- Paleoenvironmental reconstruction
One key area of research is understanding the environments that Neanderthals were adapted to. There are four main domains of data which can be used for this: floral remains, faunal remains, biomolecules, and geological sediments.
Among the floral remains, charcoal provides valuable information about the species of plant fuel that were available, in other words, trees. Pollen is another valuable source of information about past flora, and although it is best preserved in waterlogged environments, we hope to obtain some data from pollen found at the site.
Paleoenvironmental information also comes to us from archaeological fauna. Macrofauna refers to the size class of animal bones typically studied by a zooarchaeologist to reconstruct the animal-based portion of human diets. Although best suited to give subsistence information, macrofauna is nevertheless a key source of information about past environments. Whether Neanderthals were hunting red deer or reindeer gives us a valuable source of information about the types of environment (wooded versus steppe) in which they hunted. Microfauna consists in the small animals (voles, mice, reptiles, etc) that were captured and eaten by raptors, who then passed fecal pellets containing the bones of these tiny animals into the site. They are an extremely valuable source of information about paleoenvironments, as they are accumulated through natural agents rather than humans, and they generally are from a closer radius than the macrofauna.
European snow vole, Chionomys nivalis1
Identification of wood species by the anthracologist enables us to reconstruct what types of trees were growing on the landscape at the time.2
Common vole/Short-tailed field vole, Microtus arvalis3
European pine vole, Microtus subterraneus4
Geological sediments preserve much information about climate during the formation of each sedimentary layer within a site. Geoarchaeologists study the origins of these sediments to infer climate. For instance, a layer composed of clasts from the rock shelter roof might indicate freeze/thaw cycles. A layer composed of soil that washed in from upslope might indicate erosion following a warm period.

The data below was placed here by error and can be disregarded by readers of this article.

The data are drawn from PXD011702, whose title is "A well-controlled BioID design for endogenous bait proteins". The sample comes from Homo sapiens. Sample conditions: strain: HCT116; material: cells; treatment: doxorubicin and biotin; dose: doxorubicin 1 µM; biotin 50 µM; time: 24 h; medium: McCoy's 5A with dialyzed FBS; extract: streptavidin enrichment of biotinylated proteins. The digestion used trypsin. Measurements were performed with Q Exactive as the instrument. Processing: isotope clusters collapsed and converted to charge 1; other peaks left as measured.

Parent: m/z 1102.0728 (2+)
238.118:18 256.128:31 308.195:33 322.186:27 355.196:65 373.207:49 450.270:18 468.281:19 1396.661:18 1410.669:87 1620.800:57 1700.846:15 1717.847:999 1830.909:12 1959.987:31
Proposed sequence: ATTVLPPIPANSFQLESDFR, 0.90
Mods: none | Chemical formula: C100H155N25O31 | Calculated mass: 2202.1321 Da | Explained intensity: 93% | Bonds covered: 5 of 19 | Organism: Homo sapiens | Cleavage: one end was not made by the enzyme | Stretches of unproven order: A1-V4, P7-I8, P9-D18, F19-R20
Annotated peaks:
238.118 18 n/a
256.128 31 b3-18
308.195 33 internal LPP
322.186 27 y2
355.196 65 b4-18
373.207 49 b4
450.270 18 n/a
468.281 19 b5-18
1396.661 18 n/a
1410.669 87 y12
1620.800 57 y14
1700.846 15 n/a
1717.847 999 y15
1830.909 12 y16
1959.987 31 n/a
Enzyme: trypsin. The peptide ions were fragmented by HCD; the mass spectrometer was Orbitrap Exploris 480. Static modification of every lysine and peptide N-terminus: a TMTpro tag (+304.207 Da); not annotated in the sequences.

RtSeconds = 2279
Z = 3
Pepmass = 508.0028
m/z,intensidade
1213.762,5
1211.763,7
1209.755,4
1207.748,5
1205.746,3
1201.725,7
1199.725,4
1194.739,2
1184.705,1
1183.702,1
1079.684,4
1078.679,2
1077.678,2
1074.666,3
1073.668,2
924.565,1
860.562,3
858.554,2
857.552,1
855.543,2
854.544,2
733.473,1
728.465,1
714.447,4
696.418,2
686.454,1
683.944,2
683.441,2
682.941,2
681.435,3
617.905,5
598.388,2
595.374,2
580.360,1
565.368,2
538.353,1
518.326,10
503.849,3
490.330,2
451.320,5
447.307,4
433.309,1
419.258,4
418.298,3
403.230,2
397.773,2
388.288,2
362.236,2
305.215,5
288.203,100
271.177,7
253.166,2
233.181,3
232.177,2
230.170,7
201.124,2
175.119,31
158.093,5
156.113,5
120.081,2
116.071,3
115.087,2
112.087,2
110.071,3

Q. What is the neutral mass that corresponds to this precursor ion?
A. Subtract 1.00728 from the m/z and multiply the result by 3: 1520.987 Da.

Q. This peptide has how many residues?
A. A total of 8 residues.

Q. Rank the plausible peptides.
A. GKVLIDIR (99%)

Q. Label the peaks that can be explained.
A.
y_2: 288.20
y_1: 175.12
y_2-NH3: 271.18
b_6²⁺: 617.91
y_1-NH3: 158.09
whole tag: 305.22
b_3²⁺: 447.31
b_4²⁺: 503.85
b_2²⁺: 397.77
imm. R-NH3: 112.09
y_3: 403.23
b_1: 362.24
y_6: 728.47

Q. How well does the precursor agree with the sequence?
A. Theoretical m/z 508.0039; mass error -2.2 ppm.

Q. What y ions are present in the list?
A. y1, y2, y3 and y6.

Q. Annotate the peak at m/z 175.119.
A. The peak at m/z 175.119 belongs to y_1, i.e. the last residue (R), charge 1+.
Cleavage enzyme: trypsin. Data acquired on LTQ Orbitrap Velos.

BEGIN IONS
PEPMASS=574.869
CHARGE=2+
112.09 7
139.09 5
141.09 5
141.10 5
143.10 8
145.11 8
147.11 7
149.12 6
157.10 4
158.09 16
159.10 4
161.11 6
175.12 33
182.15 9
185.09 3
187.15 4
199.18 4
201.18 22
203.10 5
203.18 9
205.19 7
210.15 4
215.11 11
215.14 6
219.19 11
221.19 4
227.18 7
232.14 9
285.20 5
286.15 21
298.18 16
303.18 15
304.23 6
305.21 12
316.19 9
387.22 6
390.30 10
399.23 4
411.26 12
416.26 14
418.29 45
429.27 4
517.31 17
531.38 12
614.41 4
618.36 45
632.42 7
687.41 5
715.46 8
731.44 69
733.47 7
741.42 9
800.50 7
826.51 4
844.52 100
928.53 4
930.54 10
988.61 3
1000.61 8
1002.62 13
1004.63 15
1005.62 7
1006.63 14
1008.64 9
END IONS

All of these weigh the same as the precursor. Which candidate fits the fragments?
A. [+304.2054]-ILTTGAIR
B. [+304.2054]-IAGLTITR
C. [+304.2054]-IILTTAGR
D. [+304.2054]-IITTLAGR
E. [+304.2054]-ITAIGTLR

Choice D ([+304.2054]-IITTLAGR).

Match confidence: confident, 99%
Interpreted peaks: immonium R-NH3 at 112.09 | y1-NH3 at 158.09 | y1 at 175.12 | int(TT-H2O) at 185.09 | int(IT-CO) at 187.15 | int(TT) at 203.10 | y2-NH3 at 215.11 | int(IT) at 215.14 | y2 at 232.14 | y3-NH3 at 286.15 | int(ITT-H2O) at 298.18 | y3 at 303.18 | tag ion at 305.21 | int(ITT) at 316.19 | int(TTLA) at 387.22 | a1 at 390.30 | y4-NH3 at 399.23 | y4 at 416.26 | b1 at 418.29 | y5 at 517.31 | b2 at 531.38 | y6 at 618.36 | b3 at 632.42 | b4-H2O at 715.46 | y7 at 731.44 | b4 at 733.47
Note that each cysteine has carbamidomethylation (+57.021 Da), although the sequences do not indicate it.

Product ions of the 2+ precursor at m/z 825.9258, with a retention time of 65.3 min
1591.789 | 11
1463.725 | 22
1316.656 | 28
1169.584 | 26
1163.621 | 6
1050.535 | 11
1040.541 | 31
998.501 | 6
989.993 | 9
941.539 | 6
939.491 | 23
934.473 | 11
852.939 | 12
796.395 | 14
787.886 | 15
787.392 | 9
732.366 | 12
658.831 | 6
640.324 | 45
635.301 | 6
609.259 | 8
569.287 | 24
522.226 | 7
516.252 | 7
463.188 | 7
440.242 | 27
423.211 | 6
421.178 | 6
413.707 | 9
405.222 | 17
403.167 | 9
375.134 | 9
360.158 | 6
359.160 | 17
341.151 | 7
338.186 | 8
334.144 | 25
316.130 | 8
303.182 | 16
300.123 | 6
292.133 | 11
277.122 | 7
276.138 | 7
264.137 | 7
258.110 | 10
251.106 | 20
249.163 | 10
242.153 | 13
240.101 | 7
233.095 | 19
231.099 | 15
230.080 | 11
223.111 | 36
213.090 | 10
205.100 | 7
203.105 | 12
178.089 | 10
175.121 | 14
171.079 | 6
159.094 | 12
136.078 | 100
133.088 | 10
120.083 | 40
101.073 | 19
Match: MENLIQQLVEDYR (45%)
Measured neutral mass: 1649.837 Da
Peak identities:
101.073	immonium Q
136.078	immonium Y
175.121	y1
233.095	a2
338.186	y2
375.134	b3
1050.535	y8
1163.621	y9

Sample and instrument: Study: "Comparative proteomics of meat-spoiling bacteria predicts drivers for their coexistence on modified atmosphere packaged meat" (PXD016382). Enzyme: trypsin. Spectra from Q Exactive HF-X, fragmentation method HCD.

Finally, biomolecules have recently been able to give us valuable information about paleoenvironments. Organic chemists are able to extract plant waxes preserved in sediments, and on the basis of their molecular structure, infer whether they came from grasses versus deciduous trees (grasses tend to indicate cold, dry environments whereas trees indicate warmer, wetter environments). Furthermore, by quantifying the types of carbon and hydrogen isotopes in these molecules, the chemists can infer whether they were most likely deposited during a climatically wet versus dry regime.
1= Figure credit: Dodoni, CC BY 3.0, via Wikimedia Commons2= Figure credit: Goran Ćulafić, “Ecological Context: The Surroundings of Crvena Stijena. Paleoenvironmental Reconstruction” in Crvena Stijena in Cultural and Ecological Context: Multidisciplinary Archaeological Research in Montenegro, ed. Robert Whallon (Podgorica: Montenegrin Academy of Sciences and Arts and National Museum of Montenegro, 2017), 28-44. Figure 4.23= Figure credit: Dieter TD, first upload in de wikipedia on 13:31, 28. Apr 2005 by Dieter TD, CC BY-SA 3.0 , via Wikimedia Commons4= Figure credit: Vojtěch Zavadil, CC BY-SA 4.0, via Wikimedia Commons